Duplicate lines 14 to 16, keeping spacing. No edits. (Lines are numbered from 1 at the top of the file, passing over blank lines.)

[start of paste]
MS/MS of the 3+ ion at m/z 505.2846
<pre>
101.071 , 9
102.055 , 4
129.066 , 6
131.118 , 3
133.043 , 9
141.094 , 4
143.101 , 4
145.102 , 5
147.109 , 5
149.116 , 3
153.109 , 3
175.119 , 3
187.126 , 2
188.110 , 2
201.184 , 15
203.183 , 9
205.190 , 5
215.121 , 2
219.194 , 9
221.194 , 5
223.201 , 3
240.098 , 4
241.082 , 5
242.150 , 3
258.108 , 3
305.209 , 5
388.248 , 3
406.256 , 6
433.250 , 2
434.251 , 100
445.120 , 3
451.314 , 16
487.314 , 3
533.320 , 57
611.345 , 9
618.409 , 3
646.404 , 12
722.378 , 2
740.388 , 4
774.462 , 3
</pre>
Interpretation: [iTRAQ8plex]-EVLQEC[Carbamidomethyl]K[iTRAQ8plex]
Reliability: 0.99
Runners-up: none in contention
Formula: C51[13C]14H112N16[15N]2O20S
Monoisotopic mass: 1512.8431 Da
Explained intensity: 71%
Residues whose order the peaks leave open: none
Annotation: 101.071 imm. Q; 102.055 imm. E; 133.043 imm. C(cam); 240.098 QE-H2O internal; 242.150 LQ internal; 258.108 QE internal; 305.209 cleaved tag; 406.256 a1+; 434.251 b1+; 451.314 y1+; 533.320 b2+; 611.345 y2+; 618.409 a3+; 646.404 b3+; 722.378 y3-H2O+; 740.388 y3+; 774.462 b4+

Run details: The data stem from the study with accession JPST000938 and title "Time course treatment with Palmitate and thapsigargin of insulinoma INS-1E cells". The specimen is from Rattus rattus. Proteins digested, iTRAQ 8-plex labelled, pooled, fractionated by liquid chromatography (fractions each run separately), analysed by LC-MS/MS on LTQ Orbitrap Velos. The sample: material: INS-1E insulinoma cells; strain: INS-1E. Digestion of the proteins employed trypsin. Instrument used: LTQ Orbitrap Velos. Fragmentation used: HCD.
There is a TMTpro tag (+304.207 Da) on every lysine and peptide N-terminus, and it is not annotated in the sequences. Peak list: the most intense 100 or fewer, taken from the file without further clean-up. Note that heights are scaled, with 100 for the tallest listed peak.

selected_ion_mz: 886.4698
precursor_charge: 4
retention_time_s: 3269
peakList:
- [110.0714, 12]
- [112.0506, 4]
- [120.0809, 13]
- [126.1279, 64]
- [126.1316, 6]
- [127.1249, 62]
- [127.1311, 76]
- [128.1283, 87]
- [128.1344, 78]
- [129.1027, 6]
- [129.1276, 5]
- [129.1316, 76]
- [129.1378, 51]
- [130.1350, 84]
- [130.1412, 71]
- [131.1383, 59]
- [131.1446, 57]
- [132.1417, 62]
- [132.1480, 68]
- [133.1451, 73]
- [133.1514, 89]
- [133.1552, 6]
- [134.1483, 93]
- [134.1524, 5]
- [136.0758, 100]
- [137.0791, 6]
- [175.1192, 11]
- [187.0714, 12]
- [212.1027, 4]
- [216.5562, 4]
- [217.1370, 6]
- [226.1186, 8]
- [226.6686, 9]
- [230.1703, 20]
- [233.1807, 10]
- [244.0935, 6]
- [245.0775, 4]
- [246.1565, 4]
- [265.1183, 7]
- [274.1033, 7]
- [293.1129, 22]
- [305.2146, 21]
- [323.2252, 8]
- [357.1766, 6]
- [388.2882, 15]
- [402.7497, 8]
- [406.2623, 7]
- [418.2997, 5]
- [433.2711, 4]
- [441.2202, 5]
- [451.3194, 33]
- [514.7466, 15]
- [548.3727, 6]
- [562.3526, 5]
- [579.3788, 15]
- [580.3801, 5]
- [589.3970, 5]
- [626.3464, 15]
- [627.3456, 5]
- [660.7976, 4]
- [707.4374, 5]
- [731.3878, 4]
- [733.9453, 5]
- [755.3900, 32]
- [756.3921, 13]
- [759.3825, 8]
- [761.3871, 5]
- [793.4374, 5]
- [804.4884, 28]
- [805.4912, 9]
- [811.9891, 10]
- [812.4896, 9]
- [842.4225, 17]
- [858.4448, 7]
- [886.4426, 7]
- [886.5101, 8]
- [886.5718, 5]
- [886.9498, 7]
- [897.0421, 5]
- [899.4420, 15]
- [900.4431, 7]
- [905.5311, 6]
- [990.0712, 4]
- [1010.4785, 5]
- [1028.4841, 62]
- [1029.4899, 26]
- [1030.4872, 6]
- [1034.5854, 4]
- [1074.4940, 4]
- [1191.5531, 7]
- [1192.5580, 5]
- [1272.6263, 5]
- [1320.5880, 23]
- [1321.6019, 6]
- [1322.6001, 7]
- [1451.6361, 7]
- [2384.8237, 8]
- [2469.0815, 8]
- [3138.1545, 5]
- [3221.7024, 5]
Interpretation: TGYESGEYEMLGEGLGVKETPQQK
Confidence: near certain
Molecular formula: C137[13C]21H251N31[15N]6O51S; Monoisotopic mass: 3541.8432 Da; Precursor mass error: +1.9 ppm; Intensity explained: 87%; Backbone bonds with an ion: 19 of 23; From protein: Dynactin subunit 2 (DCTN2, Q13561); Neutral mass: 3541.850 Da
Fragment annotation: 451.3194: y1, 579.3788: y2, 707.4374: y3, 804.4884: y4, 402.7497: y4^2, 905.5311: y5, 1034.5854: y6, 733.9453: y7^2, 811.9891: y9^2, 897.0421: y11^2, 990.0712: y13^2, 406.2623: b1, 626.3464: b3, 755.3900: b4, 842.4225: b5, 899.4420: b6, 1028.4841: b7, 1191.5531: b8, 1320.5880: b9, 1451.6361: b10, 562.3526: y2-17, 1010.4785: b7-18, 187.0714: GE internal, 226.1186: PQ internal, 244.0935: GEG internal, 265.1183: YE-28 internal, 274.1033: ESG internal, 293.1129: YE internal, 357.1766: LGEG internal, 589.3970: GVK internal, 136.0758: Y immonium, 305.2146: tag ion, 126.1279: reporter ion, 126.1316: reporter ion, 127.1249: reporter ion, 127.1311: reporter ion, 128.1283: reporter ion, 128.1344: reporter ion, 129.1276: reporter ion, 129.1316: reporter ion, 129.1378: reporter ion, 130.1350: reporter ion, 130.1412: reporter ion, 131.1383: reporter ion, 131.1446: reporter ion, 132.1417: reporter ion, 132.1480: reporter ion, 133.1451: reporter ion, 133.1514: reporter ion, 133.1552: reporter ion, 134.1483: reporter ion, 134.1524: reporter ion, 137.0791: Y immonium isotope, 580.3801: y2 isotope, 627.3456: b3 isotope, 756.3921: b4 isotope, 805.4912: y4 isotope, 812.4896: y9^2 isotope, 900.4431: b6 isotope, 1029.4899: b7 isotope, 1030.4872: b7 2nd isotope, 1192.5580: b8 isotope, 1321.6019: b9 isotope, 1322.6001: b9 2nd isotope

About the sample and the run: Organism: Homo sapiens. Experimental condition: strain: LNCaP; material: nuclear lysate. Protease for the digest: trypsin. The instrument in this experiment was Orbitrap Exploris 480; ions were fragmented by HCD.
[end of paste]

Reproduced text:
175.119 , 3
187.126 , 2
188.110 , 2